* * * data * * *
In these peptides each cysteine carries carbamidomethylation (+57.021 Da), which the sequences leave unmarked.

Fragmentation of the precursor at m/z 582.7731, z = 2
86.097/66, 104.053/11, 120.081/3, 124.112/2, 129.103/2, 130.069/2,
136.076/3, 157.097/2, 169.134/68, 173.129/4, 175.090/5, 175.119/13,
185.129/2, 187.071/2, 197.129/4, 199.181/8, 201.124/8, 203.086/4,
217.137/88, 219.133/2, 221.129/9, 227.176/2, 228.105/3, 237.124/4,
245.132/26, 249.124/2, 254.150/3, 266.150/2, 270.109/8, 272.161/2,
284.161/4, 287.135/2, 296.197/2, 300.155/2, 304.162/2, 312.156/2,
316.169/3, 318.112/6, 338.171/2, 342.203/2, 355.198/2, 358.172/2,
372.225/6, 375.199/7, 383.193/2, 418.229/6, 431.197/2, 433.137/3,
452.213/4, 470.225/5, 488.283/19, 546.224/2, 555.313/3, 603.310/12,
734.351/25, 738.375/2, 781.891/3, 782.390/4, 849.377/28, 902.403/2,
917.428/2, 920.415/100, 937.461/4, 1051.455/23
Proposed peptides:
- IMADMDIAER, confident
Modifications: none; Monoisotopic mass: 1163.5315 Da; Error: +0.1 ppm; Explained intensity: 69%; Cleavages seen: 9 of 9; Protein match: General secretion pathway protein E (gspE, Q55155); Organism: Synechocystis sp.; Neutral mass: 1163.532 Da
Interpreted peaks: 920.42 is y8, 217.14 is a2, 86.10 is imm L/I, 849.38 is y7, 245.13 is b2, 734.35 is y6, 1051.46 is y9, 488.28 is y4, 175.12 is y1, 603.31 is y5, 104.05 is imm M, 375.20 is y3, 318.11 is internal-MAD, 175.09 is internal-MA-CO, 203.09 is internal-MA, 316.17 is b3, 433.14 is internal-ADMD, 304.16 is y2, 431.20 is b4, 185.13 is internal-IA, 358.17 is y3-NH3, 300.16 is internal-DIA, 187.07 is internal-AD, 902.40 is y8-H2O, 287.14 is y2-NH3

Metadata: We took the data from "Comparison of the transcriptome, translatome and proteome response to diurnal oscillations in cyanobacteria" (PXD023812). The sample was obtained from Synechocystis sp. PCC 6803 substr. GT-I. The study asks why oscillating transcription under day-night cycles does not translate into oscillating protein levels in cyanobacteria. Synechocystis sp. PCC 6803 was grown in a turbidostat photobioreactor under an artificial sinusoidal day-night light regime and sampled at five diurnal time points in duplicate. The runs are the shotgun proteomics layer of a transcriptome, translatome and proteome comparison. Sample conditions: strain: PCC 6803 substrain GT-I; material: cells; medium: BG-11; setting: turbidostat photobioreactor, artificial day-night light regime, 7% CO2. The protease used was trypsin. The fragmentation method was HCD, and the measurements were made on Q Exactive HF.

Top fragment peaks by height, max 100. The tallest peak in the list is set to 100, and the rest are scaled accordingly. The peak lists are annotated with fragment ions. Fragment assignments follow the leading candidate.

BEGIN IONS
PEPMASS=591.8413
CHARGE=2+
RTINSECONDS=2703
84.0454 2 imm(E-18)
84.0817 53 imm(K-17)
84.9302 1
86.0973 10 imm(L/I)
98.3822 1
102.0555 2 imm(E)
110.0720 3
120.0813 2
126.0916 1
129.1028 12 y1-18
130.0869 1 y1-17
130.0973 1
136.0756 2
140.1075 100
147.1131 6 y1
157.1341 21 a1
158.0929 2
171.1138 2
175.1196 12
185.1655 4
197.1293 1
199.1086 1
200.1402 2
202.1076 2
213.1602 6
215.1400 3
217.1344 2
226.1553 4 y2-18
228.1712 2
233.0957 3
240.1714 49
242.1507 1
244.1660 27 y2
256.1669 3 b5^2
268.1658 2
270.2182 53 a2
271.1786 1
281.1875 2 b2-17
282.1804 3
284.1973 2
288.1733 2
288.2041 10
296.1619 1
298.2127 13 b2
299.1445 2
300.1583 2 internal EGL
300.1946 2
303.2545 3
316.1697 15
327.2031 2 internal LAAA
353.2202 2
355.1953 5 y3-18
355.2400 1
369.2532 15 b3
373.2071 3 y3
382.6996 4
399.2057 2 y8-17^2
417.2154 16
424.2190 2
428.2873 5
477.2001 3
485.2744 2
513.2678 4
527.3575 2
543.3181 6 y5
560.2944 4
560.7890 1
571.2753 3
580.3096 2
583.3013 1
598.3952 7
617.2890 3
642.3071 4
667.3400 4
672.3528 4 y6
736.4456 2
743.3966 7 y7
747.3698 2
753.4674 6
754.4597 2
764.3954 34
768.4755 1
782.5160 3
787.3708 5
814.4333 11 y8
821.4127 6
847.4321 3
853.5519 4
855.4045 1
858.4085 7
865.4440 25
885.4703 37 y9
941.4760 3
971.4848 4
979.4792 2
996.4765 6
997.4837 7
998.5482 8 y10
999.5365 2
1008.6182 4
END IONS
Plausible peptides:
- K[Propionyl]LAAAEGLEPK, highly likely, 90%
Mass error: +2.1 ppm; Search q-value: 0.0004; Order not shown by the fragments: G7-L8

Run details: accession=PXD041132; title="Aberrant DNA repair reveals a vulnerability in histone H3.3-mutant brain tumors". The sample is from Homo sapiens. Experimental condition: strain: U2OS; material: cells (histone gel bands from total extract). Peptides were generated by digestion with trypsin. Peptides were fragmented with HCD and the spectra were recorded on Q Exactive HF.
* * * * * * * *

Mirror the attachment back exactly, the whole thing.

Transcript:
In these peptides each cysteine carries carbamidomethylation (+57.021 Da), which the sequences leave unmarked.

Fragmentation of the precursor at m/z 582.7731, z = 2
86.097/66, 104.053/11, 120.081/3, 124.112/2, 129.103/2, 130.069/2,
136.076/3, 157.097/2, 169.134/68, 173.129/4, 175.090/5, 175.119/13,
185.129/2, 187.071/2, 197.129/4, 199.181/8, 201.124/8, 203.086/4,
217.137/88, 219.133/2, 221.129/9, 227.176/2, 228.105/3, 237.124/4,
245.132/26, 249.124/2, 254.150/3, 266.150/2, 270.109/8, 272.161/2,
284.161/4, 287.135/2, 296.197/2, 300.155/2, 304.162/2, 312.156/2,
316.169/3, 318.112/6, 338.171/2, 342.203/2, 355.198/2, 358.172/2,
372.225/6, 375.199/7, 383.193/2, 418.229/6, 431.197/2, 433.137/3,
452.213/4, 470.225/5, 488.283/19, 546.224/2, 555.313/3, 603.310/12,
734.351/25, 738.375/2, 781.891/3, 782.390/4, 849.377/28, 902.403/2,
917.428/2, 920.415/100, 937.461/4, 1051.455/23
Proposed peptides:
- IMADMDIAER, confident
Modifications: none; Monoisotopic mass: 1163.5315 Da; Error: +0.1 ppm; Explained intensity: 69%; Cleavages seen: 9 of 9; Protein match: General secretion pathway protein E (gspE, Q55155); Organism: Synechocystis sp.; Neutral mass: 1163.532 Da
Interpreted peaks: 920.42 is y8, 217.14 is a2, 86.10 is imm L/I, 849.38 is y7, 245.13 is b2, 734.35 is y6, 1051.46 is y9, 488.28 is y4, 175.12 is y1, 603.31 is y5, 104.05 is imm M, 375.20 is y3, 318.11 is internal-MAD, 175.09 is internal-MA-CO, 203.09 is internal-MA, 316.17 is b3, 433.14 is internal-ADMD, 304.16 is y2, 431.20 is b4, 185.13 is internal-IA, 358.17 is y3-NH3, 300.16 is internal-DIA, 187.07 is internal-AD, 902.40 is y8-H2O, 287.14 is y2-NH3

Metadata: We took the data from "Comparison of the transcriptome, translatome and proteome response to diurnal oscillations in cyanobacteria" (PXD023812). The sample was obtained from Synechocystis sp. PCC 6803 substr. GT-I. The study asks why oscillating transcription under day-night cycles does not translate into oscillating protein levels in cyanobacteria. Synechocystis sp. PCC 6803 was grown in a turbidostat photobioreactor under an artificial sinusoidal day-night light regime and sampled at five diurnal time points in duplicate. The runs are the shotgun proteomics layer of a transcriptome, translatome and proteome comparison. Sample conditions: strain: PCC 6803 substrain GT-I; material: cells; medium: BG-11; setting: turbidostat photobioreactor, artificial day-night light regime, 7% CO2. The protease used was trypsin. The fragmentation method was HCD, and the measurements were made on Q Exactive HF.

Top fragment peaks by height, max 100. The tallest peak in the list is set to 100, and the rest are scaled accordingly. The peak lists are annotated with fragment ions. Fragment assignments follow the leading candidate.

BEGIN IONS
PEPMASS=591.8413
CHARGE=2+
RTINSECONDS=2703
84.0454 2 imm(E-18)
84.0817 53 imm(K-17)
84.9302 1
86.0973 10 imm(L/I)
98.3822 1
102.0555 2 imm(E)
110.0720 3
120.0813 2
126.0916 1
129.1028 12 y1-18
130.0869 1 y1-17
130.0973 1
136.0756 2
140.1075 100
147.1131 6 y1
157.1341 21 a1
158.0929 2
171.1138 2
175.1196 12
185.1655 4
197.1293 1
199.1086 1
200.1402 2
202.1076 2
213.1602 6
215.1400 3
217.1344 2
226.1553 4 y2-18
228.1712 2
233.0957 3
240.1714 49
242.1507 1
244.1660 27 y2
256.1669 3 b5^2
268.1658 2
270.2182 53 a2
271.1786 1
281.1875 2 b2-17
282.1804 3
284.1973 2
288.1733 2
288.2041 10
296.1619 1
298.2127 13 b2
299.1445 2
300.1583 2 internal EGL
300.1946 2
303.2545 3
316.1697 15
327.2031 2 internal LAAA
353.2202 2
355.1953 5 y3-18
355.2400 1
369.2532 15 b3
373.2071 3 y3
382.6996 4
399.2057 2 y8-17^2
417.2154 16
424.2190 2
428.2873 5
477.2001 3
485.2744 2
513.2678 4
527.3575 2
543.3181 6 y5
560.2944 4
560.7890 1
571.2753 3
580.3096 2
583.3013 1
598.3952 7
617.2890 3
642.3071 4
667.3400 4
672.3528 4 y6
736.4456 2
743.3966 7 y7
747.3698 2
753.4674 6
754.4597 2
764.3954 34
768.4755 1
782.5160 3
787.3708 5
814.4333 11 y8
821.4127 6
847.4321 3
853.5519 4
855.4045 1
858.4085 7
865.4440 25
885.4703 37 y9
941.4760 3
971.4848 4
979.4792 2
996.4765 6
997.4837 7
998.5482 8 y10
999.5365 2
1008.6182 4
END IONS
Plausible peptides:
- K[Propionyl]LAAAEGLEPK, highly likely, 90%
Mass error: +2.1 ppm; Search q-value: 0.0004; Order not shown by the fragments: G7-L8

Run details: accession=PXD041132; title="Aberrant DNA repair reveals a vulnerability in histone H3.3-mutant brain tumors". The sample is from Homo sapiens. Experimental condition: strain: U2OS; material: cells (histone gel bands from total extract). Peptides were generated by digestion with trypsin. Peptides were fragmented with HCD and the spectra were recorded on Q Exactive HF.